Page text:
Wading through a tsunami of applicants?

It’s all over the news…layoffs are happening, unemployment is rising, and now increasing inflation and uncertainty in the job market are causing people that were part of the “great resignation” to rethink their decision in what is being called the “Great Remorse” (great article in Fortune about this here: Click here).

So what does all this mean?

Over the past year, companies have been struggling with not getting enough applicants to apply. Talent acquisition teams would be thrilled to have more applicants, right? However, we may very likely see the pendulum swing harder than expected from having too few applicants to having too many applicants. While this seems like a great problem to have, it actually creates a whole new set of problems:

1. Many talent acquisition teams were recently reduced in size, which means now they have to process 3x, 5x, or maybe 10x the amount of applicants with a smaller team

2. Exacerbated by problem number one above, most talent acquisition teams are still using the same old tools of reviewing résumés one-by-one in a traditional ATS, that takes up a lot of time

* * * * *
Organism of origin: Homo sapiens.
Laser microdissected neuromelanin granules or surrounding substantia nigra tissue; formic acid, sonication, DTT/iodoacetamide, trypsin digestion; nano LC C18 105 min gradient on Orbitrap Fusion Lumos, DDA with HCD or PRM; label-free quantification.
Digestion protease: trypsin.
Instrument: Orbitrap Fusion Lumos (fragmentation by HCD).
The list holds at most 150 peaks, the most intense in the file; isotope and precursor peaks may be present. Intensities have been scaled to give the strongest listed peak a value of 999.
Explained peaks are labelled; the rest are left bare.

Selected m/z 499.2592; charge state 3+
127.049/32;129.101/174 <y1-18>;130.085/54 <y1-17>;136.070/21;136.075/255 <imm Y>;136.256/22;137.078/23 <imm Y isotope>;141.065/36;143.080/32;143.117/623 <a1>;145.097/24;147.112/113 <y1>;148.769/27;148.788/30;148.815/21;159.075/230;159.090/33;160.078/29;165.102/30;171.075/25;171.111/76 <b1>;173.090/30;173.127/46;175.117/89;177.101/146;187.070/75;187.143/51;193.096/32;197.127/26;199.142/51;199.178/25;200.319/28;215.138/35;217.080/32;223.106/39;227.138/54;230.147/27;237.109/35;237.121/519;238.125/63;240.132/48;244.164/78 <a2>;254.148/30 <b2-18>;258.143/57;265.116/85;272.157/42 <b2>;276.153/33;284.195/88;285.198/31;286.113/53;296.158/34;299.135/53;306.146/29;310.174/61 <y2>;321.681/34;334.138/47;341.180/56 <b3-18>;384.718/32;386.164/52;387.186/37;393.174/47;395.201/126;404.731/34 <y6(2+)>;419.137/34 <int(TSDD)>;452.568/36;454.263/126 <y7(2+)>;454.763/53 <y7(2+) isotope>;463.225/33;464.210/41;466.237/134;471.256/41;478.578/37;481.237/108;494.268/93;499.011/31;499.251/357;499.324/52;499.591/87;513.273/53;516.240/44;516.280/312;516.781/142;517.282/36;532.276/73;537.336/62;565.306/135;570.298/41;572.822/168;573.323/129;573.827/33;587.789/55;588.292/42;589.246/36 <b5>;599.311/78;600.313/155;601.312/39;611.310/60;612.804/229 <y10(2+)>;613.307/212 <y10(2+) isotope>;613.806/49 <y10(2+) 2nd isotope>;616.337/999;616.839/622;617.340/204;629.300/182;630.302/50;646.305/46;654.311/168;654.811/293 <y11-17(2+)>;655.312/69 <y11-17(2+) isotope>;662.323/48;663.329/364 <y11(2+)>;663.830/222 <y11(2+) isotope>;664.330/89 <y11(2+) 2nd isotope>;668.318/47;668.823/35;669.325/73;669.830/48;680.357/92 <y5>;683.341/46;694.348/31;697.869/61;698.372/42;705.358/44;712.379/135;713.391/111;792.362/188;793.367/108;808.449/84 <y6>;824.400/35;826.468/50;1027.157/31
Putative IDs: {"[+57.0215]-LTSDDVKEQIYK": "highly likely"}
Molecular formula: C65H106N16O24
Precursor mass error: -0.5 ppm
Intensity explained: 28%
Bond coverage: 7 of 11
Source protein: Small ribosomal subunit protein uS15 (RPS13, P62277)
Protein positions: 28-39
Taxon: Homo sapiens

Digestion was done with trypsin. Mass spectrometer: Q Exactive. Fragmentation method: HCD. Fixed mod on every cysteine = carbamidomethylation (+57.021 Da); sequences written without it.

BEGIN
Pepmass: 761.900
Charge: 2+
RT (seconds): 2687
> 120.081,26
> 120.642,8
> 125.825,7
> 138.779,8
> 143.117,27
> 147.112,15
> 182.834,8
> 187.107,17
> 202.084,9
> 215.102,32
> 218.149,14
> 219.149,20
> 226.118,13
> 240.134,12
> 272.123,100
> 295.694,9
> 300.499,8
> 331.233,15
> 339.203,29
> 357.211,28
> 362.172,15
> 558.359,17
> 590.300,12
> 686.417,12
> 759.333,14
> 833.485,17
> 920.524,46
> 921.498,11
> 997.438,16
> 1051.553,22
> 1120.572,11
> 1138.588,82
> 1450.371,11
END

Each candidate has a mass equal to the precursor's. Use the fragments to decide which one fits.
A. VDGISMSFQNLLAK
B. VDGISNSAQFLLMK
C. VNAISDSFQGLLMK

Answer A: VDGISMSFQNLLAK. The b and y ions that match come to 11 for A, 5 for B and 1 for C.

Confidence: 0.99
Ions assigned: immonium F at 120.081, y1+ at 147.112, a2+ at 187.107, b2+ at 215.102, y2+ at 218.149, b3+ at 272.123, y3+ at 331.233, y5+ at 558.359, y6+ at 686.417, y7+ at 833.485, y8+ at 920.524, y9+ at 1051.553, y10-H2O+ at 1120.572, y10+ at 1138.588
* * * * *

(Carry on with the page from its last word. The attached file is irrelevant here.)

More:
3. Applicants are going to be more desperate to get a job, which means recruiters and hiring managers need to screen job applicants with even more precision or they risk missing important qualifications and ultimately hiring the wrong person. In fact, “over half (51%) of seekers agree that, as it stands, they would take any job offer that comes along”

4. Hiring applicants based on “hoping” rather than “knowing” they have the exact qualifications for a role can lead to bigger long-term repercussions such as higher turnover, lower productivity, and higher costs

Without proper automation tools, talent acquisition teams are going to get burned out for different reasons. Companies should really be focusing, RIGHT NOW, on what technology and process changes they can implement to head off the impending tsunami of applicants and prepare for when the market recovers and hiring goes through the roof again.